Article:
In my preteens and beyond, as I became fully aware of unfair treatment from others, I often became angry, and verbally confronted this treatment. My actions were often met with social sanctions; adults considered me defiant and insubordinate, and some of my peers considered me rude. I began to wonder if I had only two choices: I could either confront discrimination, and risk being disliked, or I could quietly accept discrimination, and risk being disrespected. The wise people in my life have given me a third option. They validate my anger, and lend me their support. They still like me when I choose to be loud, and they still respect me when I choose to be quiet. They join forces with me to challenge discrimination, even if it means that they carry some of my stigma on their shoulders. Part of wisdom, then, means using your talents, your privilege, and your voice to amplify the cries of stigmatized individuals for justice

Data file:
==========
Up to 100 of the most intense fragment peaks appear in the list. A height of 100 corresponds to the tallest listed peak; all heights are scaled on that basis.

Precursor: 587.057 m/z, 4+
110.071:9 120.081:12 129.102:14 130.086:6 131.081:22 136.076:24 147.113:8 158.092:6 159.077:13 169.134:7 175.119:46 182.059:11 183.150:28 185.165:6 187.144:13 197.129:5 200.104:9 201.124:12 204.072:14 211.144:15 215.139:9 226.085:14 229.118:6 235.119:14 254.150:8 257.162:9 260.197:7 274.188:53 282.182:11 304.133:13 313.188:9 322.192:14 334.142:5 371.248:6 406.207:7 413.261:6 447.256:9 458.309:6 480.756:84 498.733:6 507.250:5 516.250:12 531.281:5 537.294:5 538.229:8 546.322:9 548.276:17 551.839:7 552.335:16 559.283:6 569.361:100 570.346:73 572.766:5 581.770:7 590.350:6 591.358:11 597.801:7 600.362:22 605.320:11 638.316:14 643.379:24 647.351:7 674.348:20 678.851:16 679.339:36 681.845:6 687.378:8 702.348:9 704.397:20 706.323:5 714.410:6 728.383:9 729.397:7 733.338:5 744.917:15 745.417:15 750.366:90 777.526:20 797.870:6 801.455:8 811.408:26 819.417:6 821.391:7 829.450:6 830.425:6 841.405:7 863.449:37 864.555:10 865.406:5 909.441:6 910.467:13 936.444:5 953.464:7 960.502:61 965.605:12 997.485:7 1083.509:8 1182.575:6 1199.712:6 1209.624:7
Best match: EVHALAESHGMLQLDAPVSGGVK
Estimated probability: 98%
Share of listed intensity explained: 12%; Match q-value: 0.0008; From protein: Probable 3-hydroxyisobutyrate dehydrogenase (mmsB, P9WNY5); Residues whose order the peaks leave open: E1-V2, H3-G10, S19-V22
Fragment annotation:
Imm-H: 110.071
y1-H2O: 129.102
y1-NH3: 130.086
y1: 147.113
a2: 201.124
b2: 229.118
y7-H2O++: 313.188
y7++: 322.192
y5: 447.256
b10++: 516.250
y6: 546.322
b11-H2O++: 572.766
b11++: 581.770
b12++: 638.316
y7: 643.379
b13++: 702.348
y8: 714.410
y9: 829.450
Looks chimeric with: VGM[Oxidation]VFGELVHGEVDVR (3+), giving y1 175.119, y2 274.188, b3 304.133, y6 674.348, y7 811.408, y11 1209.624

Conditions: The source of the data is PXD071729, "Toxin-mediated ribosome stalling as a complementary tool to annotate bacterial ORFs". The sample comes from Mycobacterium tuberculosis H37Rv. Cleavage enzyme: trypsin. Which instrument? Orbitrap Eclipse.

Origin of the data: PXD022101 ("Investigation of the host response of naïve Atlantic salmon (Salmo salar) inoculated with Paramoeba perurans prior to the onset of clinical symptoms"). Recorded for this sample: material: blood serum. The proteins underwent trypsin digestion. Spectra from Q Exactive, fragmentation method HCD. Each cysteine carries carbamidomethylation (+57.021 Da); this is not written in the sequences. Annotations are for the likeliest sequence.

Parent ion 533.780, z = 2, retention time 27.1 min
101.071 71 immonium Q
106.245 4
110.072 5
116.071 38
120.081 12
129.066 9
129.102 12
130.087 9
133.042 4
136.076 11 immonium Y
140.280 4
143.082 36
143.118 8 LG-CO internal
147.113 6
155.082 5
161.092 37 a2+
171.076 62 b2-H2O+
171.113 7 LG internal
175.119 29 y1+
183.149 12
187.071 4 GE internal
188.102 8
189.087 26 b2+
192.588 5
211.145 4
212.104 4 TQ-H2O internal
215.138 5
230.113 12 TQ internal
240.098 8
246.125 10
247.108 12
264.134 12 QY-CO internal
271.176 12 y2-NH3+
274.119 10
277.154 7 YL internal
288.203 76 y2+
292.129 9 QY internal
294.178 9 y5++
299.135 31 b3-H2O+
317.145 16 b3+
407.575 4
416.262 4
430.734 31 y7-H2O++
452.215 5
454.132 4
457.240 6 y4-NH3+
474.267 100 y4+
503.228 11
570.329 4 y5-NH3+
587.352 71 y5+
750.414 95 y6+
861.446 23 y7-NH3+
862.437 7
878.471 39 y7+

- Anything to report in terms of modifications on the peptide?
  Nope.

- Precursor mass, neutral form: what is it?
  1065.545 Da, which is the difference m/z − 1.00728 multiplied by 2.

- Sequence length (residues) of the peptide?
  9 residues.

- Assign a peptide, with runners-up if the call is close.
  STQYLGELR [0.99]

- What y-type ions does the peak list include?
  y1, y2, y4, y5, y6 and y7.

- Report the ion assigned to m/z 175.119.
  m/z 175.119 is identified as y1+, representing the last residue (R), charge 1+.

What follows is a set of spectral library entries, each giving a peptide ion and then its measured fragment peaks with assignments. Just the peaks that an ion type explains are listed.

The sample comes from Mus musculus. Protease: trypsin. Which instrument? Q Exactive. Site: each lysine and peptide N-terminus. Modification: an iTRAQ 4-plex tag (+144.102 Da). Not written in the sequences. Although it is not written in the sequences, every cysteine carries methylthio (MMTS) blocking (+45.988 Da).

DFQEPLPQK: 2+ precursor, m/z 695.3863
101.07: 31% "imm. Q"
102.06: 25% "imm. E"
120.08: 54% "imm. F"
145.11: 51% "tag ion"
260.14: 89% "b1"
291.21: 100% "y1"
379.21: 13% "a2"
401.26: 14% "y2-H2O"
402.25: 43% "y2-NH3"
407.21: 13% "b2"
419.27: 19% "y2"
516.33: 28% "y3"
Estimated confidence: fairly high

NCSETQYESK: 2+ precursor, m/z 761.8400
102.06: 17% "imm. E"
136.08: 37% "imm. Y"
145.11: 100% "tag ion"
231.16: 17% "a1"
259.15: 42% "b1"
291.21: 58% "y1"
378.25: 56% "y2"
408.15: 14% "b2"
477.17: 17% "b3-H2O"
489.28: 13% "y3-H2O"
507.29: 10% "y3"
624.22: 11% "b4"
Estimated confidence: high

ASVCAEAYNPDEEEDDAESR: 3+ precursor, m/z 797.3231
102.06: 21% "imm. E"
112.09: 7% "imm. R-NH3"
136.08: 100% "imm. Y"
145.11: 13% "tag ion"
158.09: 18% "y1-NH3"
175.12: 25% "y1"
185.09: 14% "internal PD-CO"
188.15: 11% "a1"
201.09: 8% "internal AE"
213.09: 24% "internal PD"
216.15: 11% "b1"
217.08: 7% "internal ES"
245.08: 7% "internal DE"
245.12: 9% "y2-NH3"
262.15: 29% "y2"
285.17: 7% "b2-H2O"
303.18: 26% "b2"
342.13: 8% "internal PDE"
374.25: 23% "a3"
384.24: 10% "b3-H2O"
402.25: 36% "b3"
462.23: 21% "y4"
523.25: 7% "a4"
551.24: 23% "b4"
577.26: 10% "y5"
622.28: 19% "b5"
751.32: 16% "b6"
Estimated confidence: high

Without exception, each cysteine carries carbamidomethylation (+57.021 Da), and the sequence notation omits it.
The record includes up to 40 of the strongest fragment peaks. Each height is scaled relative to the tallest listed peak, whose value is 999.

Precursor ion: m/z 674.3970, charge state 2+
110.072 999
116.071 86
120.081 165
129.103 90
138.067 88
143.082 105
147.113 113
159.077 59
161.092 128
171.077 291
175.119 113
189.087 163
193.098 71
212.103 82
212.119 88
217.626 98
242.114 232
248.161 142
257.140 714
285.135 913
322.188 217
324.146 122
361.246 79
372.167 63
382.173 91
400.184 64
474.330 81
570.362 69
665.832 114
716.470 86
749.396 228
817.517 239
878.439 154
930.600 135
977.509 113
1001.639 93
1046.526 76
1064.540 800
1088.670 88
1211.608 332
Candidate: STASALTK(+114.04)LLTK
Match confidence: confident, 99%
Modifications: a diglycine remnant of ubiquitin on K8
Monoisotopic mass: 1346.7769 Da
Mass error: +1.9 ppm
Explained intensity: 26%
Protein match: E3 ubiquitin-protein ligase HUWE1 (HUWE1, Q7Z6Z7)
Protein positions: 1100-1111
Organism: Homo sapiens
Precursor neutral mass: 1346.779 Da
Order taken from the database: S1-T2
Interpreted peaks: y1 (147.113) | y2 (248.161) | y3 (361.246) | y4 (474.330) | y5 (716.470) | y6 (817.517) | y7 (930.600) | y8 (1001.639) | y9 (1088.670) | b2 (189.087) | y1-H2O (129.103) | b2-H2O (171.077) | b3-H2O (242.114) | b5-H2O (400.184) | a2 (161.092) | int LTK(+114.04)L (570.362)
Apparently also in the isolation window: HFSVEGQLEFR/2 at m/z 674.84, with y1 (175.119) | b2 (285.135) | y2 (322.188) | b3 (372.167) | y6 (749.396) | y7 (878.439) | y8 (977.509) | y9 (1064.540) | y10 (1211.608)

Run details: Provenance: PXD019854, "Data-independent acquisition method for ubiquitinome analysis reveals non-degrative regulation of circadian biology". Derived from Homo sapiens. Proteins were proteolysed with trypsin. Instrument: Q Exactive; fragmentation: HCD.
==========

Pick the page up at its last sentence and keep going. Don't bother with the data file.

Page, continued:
Importantly, Irving Goffman was writing fifty years ago, when many things were still seen as properties of individuals (and “men”). I don’t believe in a dichotomy between people who are wise and people who are not. Rather, wisdom is a property of the relationships we build. On next week’s post, I want to discuss some concrete things we can do to develop wise relationships, particularly when one person in the relationship has a disability and the other does not.

In the meantime, what are your thoughts? Do you have a particular relationship that bore the hallmarks of disability wisdom? Tell us in the comments!